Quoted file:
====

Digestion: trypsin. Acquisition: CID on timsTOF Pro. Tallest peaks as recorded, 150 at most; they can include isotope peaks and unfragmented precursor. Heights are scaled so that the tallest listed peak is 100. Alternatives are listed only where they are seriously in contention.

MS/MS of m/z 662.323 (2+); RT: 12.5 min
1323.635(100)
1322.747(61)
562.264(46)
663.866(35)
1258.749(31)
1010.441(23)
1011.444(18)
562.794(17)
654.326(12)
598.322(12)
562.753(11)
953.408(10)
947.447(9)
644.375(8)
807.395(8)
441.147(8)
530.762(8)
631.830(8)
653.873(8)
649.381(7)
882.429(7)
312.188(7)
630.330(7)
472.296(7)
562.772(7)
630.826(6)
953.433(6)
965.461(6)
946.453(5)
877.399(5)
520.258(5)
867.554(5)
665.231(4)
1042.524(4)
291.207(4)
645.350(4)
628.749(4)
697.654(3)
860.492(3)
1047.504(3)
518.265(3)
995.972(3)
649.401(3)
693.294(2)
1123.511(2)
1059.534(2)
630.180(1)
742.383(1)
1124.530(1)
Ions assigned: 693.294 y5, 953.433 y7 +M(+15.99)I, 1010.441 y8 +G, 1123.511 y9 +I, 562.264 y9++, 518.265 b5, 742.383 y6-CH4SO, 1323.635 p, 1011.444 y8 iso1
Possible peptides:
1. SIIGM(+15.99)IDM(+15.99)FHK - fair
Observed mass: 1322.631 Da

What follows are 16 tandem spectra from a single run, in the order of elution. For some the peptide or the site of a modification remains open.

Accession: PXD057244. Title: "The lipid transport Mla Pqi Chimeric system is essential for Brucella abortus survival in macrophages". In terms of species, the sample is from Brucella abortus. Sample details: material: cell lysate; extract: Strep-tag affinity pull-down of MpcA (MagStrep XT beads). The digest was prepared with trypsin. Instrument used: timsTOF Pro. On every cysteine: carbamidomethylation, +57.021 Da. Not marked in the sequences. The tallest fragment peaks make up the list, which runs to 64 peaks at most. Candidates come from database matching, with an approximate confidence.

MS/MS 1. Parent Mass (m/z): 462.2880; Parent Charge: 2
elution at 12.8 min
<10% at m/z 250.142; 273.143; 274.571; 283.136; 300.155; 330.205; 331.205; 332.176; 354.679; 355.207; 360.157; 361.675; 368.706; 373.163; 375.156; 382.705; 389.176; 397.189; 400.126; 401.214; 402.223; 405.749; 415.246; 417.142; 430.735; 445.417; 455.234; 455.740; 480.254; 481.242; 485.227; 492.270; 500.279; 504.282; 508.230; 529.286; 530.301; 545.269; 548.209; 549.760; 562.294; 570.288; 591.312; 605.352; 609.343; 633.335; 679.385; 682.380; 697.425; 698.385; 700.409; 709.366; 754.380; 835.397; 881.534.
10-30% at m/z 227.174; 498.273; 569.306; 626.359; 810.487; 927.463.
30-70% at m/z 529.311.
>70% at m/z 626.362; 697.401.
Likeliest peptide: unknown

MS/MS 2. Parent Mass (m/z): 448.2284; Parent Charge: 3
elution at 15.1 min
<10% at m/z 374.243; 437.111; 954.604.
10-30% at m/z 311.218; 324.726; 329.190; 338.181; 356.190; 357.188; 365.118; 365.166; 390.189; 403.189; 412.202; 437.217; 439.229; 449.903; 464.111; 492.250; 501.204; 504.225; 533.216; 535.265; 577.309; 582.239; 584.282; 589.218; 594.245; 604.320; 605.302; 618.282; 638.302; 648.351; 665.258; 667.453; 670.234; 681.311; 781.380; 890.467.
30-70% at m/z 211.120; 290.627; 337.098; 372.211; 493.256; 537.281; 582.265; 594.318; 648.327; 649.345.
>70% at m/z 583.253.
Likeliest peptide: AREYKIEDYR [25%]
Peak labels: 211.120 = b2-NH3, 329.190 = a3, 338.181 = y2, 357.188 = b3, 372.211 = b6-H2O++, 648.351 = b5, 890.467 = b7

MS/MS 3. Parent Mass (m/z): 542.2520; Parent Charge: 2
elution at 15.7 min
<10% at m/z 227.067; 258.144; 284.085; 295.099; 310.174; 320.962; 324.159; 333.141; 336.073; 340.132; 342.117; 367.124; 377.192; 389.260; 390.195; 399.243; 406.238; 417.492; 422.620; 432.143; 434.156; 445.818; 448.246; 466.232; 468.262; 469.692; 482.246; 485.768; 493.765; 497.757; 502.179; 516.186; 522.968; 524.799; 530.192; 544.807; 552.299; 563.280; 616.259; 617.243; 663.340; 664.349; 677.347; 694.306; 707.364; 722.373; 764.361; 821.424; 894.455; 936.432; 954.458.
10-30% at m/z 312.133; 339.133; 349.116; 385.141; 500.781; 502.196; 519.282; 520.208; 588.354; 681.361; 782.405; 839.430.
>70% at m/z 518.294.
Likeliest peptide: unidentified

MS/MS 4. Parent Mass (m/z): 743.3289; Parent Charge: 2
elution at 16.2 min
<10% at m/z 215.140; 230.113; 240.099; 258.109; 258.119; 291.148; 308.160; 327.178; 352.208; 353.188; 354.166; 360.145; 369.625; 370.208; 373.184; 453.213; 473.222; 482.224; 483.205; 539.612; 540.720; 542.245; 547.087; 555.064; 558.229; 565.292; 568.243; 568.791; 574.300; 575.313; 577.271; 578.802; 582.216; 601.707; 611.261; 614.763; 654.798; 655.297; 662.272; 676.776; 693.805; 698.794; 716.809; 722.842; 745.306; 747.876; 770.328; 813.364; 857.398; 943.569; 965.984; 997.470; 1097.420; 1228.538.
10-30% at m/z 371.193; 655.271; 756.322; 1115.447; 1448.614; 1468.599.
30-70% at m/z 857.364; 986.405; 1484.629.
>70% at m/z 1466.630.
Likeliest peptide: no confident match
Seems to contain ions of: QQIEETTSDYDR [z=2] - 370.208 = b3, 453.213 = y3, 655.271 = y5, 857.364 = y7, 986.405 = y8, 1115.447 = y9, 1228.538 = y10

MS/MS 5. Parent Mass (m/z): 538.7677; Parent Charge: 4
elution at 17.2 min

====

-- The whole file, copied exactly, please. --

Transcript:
Digestion: trypsin. Acquisition: CID on timsTOF Pro. Tallest peaks as recorded, 150 at most; they can include isotope peaks and unfragmented precursor. Heights are scaled so that the tallest listed peak is 100. Alternatives are listed only where they are seriously in contention.

MS/MS of m/z 662.323 (2+); RT: 12.5 min
1323.635(100)
1322.747(61)
562.264(46)
663.866(35)
1258.749(31)
1010.441(23)
1011.444(18)
562.794(17)
654.326(12)
598.322(12)
562.753(11)
953.408(10)
947.447(9)
644.375(8)
807.395(8)
441.147(8)
530.762(8)
631.830(8)
653.873(8)
649.381(7)
882.429(7)
312.188(7)
630.330(7)
472.296(7)
562.772(7)
630.826(6)
953.433(6)
965.461(6)
946.453(5)
877.399(5)
520.258(5)
867.554(5)
665.231(4)
1042.524(4)
291.207(4)
645.350(4)
628.749(4)
697.654(3)
860.492(3)
1047.504(3)
518.265(3)
995.972(3)
649.401(3)
693.294(2)
1123.511(2)
1059.534(2)
630.180(1)
742.383(1)
1124.530(1)
Ions assigned: 693.294 y5, 953.433 y7 +M(+15.99)I, 1010.441 y8 +G, 1123.511 y9 +I, 562.264 y9++, 518.265 b5, 742.383 y6-CH4SO, 1323.635 p, 1011.444 y8 iso1
Possible peptides:
1. SIIGM(+15.99)IDM(+15.99)FHK - fair
Observed mass: 1322.631 Da

What follows are 16 tandem spectra from a single run, in the order of elution. For some the peptide or the site of a modification remains open.

Accession: PXD057244. Title: "The lipid transport Mla Pqi Chimeric system is essential for Brucella abortus survival in macrophages". In terms of species, the sample is from Brucella abortus. Sample details: material: cell lysate; extract: Strep-tag affinity pull-down of MpcA (MagStrep XT beads). The digest was prepared with trypsin. Instrument used: timsTOF Pro. On every cysteine: carbamidomethylation, +57.021 Da. Not marked in the sequences. The tallest fragment peaks make up the list, which runs to 64 peaks at most. Candidates come from database matching, with an approximate confidence.

MS/MS 1. Parent Mass (m/z): 462.2880; Parent Charge: 2
elution at 12.8 min
<10% at m/z 250.142; 273.143; 274.571; 283.136; 300.155; 330.205; 331.205; 332.176; 354.679; 355.207; 360.157; 361.675; 368.706; 373.163; 375.156; 382.705; 389.176; 397.189; 400.126; 401.214; 402.223; 405.749; 415.246; 417.142; 430.735; 445.417; 455.234; 455.740; 480.254; 481.242; 485.227; 492.270; 500.279; 504.282; 508.230; 529.286; 530.301; 545.269; 548.209; 549.760; 562.294; 570.288; 591.312; 605.352; 609.343; 633.335; 679.385; 682.380; 697.425; 698.385; 700.409; 709.366; 754.380; 835.397; 881.534.
10-30% at m/z 227.174; 498.273; 569.306; 626.359; 810.487; 927.463.
30-70% at m/z 529.311.
>70% at m/z 626.362; 697.401.
Likeliest peptide: unknown

MS/MS 2. Parent Mass (m/z): 448.2284; Parent Charge: 3
elution at 15.1 min
<10% at m/z 374.243; 437.111; 954.604.
10-30% at m/z 311.218; 324.726; 329.190; 338.181; 356.190; 357.188; 365.118; 365.166; 390.189; 403.189; 412.202; 437.217; 439.229; 449.903; 464.111; 492.250; 501.204; 504.225; 533.216; 535.265; 577.309; 582.239; 584.282; 589.218; 594.245; 604.320; 605.302; 618.282; 638.302; 648.351; 665.258; 667.453; 670.234; 681.311; 781.380; 890.467.
30-70% at m/z 211.120; 290.627; 337.098; 372.211; 493.256; 537.281; 582.265; 594.318; 648.327; 649.345.
>70% at m/z 583.253.
Likeliest peptide: AREYKIEDYR [25%]
Peak labels: 211.120 = b2-NH3, 329.190 = a3, 338.181 = y2, 357.188 = b3, 372.211 = b6-H2O++, 648.351 = b5, 890.467 = b7

MS/MS 3. Parent Mass (m/z): 542.2520; Parent Charge: 2
elution at 15.7 min
<10% at m/z 227.067; 258.144; 284.085; 295.099; 310.174; 320.962; 324.159; 333.141; 336.073; 340.132; 342.117; 367.124; 377.192; 389.260; 390.195; 399.243; 406.238; 417.492; 422.620; 432.143; 434.156; 445.818; 448.246; 466.232; 468.262; 469.692; 482.246; 485.768; 493.765; 497.757; 502.179; 516.186; 522.968; 524.799; 530.192; 544.807; 552.299; 563.280; 616.259; 617.243; 663.340; 664.349; 677.347; 694.306; 707.364; 722.373; 764.361; 821.424; 894.455; 936.432; 954.458.
10-30% at m/z 312.133; 339.133; 349.116; 385.141; 500.781; 502.196; 519.282; 520.208; 588.354; 681.361; 782.405; 839.430.
>70% at m/z 518.294.
Likeliest peptide: unidentified

MS/MS 4. Parent Mass (m/z): 743.3289; Parent Charge: 2
elution at 16.2 min
<10% at m/z 215.140; 230.113; 240.099; 258.109; 258.119; 291.148; 308.160; 327.178; 352.208; 353.188; 354.166; 360.145; 369.625; 370.208; 373.184; 453.213; 473.222; 482.224; 483.205; 539.612; 540.720; 542.245; 547.087; 555.064; 558.229; 565.292; 568.243; 568.791; 574.300; 575.313; 577.271; 578.802; 582.216; 601.707; 611.261; 614.763; 654.798; 655.297; 662.272; 676.776; 693.805; 698.794; 716.809; 722.842; 745.306; 747.876; 770.328; 813.364; 857.398; 943.569; 965.984; 997.470; 1097.420; 1228.538.
10-30% at m/z 371.193; 655.271; 756.322; 1115.447; 1448.614; 1468.599.
30-70% at m/z 857.364; 986.405; 1484.629.
>70% at m/z 1466.630.
Likeliest peptide: no confident match
Seems to contain ions of: QQIEETTSDYDR [z=2] - 370.208 = b3, 453.213 = y3, 655.271 = y5, 857.364 = y7, 986.405 = y8, 1115.447 = y9, 1228.538 = y10

MS/MS 5. Parent Mass (m/z): 538.7677; Parent Charge: 4
elution at 17.2 min